The SEIU’s Andy Stern may still get his weekly tete-a-tete with the President’s staff, and the industry he represents may share something in common with the President besides a radical agenda.  A new poll by Pew Research shows that the labor movement’s popularity among Americans has plummeted over the last three years.  In January 2007, unions had a favorability gap of 27 points with a solid majority (58%) approving of them.  Today, that advantage has entirely dissipated:

Favorable views of labor unions have plummeted since 2007, amid growing public skepticism about unions’ purpose and power. Currently, 41% say they have a favorable opinion of labor unions while about as many (42%) express an unfavorable opinion. In January 2007, a clear majority (58%) had a favorable view of unions while just 31% had an unfavorable impression.

The latest nationwide survey by the Pew Research Center for the People & the Press, conducted Feb. 3-9 among 1,383 adults reached on cell phones and landlines, finds that favorable opinions of unions have fallen across demographic and partisan groups. Still, far more Democrats have favorable views of unions (56%) than do independents (38%) or Republicans (29%).

Last year, a Pew Research survey found a decline in the proportion of the public saying labor unions are necessary to protect working people, while more expressed concern about the power of unions. In April 2009, 61% agreed with the statement “labor unions are necessary to protect the working person,” down from 68% in 2007 and 74% in 2003. In the same survey, six-in-ten (61%) agreed that “labor unions have too much power,” up from 52% in 1999.

Both Rasmussen and Gallup polled on this question last summer, and had remarkably similar results.  Gallup reported that support for unions had dropped below 50% for the first time in its 72-year history of surveying on the question.  Both polls showed a 48% support level for unions, still a plurality.  Pew’s is the first to show a negative gap, although it’s statistically a virtual tie.

As with the previous polls, the damage has been done with independents.  Three years ago, even Republicans gave a plurality for support, 47/45.  That has been wiped out in an 18-point drop in support, perhaps not unexpectedly considering the tight alliance now between the unions and Democrats.  However, unions had a 20-point margin of support among independents three years ago at 54/34; now it’s 38/46, a 28-point flip in the gap.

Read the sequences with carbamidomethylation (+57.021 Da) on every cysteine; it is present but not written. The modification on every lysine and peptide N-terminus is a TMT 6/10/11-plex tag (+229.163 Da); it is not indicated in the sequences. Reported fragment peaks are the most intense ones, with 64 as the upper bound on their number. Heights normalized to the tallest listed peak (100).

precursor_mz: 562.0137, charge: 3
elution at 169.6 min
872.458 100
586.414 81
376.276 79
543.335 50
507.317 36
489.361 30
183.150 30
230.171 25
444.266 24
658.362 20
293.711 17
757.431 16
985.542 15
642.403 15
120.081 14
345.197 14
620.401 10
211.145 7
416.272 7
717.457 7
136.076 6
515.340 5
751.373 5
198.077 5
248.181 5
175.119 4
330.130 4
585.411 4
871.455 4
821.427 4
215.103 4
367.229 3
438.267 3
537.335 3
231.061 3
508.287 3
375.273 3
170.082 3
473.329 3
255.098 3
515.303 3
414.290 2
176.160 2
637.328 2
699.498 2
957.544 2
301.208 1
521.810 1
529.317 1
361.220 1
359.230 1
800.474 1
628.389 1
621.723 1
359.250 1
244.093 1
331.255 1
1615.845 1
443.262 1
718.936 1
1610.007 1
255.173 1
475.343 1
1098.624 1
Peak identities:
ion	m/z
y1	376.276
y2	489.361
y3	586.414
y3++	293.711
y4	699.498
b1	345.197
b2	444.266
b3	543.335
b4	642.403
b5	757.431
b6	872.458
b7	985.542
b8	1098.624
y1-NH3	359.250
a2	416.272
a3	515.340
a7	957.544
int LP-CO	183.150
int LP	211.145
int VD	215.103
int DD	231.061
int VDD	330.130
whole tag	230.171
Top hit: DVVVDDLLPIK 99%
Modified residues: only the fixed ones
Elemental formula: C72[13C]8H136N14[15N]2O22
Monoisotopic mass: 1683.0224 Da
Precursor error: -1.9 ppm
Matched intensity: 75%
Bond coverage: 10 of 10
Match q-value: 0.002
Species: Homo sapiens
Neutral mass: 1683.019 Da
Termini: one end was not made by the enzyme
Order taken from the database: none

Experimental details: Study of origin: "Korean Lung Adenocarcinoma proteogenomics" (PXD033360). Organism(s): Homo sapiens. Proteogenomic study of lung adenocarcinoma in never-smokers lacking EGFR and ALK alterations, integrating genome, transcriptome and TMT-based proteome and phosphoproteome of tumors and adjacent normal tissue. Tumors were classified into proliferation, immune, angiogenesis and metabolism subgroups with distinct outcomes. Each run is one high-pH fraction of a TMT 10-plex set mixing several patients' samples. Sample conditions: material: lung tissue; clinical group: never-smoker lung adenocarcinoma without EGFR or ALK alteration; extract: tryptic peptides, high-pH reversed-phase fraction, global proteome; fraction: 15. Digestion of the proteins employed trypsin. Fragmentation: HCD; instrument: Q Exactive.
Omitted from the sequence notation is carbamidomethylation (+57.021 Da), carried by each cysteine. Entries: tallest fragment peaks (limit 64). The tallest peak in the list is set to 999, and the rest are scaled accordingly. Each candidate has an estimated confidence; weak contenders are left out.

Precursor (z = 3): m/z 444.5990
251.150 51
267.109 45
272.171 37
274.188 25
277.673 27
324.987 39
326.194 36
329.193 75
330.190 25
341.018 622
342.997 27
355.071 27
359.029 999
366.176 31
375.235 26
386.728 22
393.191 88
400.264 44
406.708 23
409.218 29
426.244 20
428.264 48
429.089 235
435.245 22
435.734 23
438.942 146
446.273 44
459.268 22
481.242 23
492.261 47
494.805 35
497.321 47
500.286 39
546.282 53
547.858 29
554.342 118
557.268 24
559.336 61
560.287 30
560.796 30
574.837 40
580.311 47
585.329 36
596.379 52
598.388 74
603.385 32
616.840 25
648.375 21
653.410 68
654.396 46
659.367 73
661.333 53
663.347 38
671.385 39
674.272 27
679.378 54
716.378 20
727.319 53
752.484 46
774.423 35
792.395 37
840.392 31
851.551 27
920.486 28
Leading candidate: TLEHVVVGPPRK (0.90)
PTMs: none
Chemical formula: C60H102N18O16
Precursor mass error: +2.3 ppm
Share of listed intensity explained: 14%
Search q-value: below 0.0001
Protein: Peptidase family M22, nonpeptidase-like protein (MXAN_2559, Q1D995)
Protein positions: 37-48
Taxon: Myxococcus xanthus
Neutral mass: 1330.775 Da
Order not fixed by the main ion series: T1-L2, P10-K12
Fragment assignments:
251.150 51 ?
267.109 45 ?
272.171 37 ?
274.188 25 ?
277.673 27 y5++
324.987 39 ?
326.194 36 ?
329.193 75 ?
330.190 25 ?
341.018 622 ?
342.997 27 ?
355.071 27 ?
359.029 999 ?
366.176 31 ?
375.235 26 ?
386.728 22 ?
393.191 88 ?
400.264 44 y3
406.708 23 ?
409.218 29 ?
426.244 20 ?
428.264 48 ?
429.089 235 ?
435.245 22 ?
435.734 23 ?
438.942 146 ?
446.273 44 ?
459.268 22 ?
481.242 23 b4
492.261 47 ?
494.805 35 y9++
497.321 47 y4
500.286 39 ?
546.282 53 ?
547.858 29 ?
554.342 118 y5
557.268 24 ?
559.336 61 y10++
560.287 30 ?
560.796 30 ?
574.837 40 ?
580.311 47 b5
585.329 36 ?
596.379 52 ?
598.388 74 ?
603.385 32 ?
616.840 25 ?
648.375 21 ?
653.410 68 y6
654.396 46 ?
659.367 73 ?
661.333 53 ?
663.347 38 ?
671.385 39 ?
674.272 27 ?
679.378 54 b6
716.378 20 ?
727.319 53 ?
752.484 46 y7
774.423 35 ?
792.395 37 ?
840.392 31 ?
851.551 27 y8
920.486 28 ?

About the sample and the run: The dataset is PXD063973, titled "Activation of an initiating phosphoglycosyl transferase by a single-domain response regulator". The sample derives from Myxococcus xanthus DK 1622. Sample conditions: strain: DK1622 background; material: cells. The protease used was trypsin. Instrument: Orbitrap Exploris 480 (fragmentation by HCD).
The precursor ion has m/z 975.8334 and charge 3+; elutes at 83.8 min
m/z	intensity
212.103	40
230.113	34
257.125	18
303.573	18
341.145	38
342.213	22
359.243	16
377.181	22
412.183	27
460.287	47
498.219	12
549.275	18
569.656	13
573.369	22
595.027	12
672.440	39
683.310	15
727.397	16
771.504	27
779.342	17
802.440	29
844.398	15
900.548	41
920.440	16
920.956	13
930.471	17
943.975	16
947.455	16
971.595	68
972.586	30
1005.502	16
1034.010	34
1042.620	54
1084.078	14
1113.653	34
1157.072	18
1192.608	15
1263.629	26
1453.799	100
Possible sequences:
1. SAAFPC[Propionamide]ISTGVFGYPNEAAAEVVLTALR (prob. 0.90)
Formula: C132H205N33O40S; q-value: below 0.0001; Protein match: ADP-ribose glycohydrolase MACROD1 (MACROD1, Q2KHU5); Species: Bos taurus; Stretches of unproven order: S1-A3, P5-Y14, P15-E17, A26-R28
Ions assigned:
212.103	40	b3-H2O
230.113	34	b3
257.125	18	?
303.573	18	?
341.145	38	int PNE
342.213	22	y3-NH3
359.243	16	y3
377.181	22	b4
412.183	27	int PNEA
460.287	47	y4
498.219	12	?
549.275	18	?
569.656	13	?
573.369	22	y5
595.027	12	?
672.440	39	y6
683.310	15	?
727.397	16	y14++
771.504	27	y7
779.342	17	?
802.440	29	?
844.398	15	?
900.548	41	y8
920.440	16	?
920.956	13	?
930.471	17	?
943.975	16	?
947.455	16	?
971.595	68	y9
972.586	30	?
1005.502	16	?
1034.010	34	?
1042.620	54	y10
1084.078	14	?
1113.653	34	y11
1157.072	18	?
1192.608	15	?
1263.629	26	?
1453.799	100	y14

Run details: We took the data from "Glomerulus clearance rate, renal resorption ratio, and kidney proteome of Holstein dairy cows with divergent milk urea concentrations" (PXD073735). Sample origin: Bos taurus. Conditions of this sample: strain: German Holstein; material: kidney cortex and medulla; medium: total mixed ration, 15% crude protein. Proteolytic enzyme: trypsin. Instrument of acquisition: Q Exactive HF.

The number among Democrats should be cause for worry not just among union leaders, but also Democratic Party leaders as well.  Unions still enjoy a majority support, but it’s a lot lower than it had been three years ago.  They have gone from a 51-point gap (70/19) to a 30-point gap (56/26) in an era where unions have begun dictating the massive agenda of the party.  Similarly, among black voters (who would be overwhelmingly Democrats), favorability has dropped from 75/19 to 59/26.  This suggests that the marriage between Democrats and unions has begun to feel a lot more tension — and if the unions fall out of favor, so may the radical Democratic leaders, such as Nancy Pelosi.

Another ominous note is the performance among seniors.  These voters remember the heyday of unions, when they existed to actually protect workers from abuses.  Three years ago, seniors overwhelmingly approved of unions, 60/28.  Today, they overwhelmingly disapprove, 29/51.  The 31-point drop in approval is the worst among the demographics, and it represents a staggering 54-point reversal in the gap.

None of this should be terribly surprising.  As mentioned earlier, the unions have enjoyed remarkable access to Congress and the White House, and has been intimately involved in the Democratic agenda.  Not only have they twisted arms in remarkably public fashion to get themselves tax breaks in the ObamaCare bill, they’ve campaigned for the last couple of years to eliminate the secret ballot and allow for similar arm-twisting in workplaces across America to force workers to pay union dues.  They have become much more about themselves and the Democratic Party than about the workers, which is why the only people supporting them are Democrats — and even they have begun to have second thoughts.